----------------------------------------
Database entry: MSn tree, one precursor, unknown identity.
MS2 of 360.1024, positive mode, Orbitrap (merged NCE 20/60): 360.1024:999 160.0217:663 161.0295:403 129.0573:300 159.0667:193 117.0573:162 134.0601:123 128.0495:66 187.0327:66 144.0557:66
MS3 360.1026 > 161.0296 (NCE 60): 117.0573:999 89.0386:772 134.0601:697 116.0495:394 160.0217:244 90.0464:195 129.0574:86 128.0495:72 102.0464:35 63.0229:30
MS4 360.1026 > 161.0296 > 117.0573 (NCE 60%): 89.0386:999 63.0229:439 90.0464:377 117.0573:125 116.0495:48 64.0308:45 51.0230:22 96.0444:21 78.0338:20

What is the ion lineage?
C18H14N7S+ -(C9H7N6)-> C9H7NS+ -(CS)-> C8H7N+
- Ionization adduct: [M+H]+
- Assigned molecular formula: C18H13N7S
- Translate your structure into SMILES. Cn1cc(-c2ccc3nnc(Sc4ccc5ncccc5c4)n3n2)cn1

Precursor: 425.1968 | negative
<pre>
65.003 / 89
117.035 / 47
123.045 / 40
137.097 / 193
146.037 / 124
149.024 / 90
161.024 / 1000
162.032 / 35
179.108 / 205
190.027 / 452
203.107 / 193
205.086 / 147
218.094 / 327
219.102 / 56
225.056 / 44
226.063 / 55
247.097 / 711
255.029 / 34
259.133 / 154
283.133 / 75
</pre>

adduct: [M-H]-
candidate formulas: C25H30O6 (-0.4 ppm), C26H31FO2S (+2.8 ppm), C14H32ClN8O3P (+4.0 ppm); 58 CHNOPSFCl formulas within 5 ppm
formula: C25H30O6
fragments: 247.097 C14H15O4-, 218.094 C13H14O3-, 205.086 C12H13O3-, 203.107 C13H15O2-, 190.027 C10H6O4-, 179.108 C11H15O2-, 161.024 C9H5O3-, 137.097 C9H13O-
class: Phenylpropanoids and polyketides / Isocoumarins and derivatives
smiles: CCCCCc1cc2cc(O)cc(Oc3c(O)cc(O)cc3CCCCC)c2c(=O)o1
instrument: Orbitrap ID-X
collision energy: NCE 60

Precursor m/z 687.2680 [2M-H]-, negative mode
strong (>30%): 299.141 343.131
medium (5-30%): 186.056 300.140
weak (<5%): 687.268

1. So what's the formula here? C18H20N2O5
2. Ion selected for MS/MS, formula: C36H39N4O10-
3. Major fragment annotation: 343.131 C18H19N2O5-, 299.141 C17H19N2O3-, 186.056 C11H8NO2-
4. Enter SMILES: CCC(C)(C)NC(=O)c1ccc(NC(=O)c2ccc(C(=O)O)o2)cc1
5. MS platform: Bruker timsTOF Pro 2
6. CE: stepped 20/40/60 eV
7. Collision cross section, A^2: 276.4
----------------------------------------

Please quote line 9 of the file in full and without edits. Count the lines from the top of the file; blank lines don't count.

- Translate your structure into SMILES. Cn1cc(-c2ccc3nnc(Sc4ccc5ncccc5c4)n3n2)cn1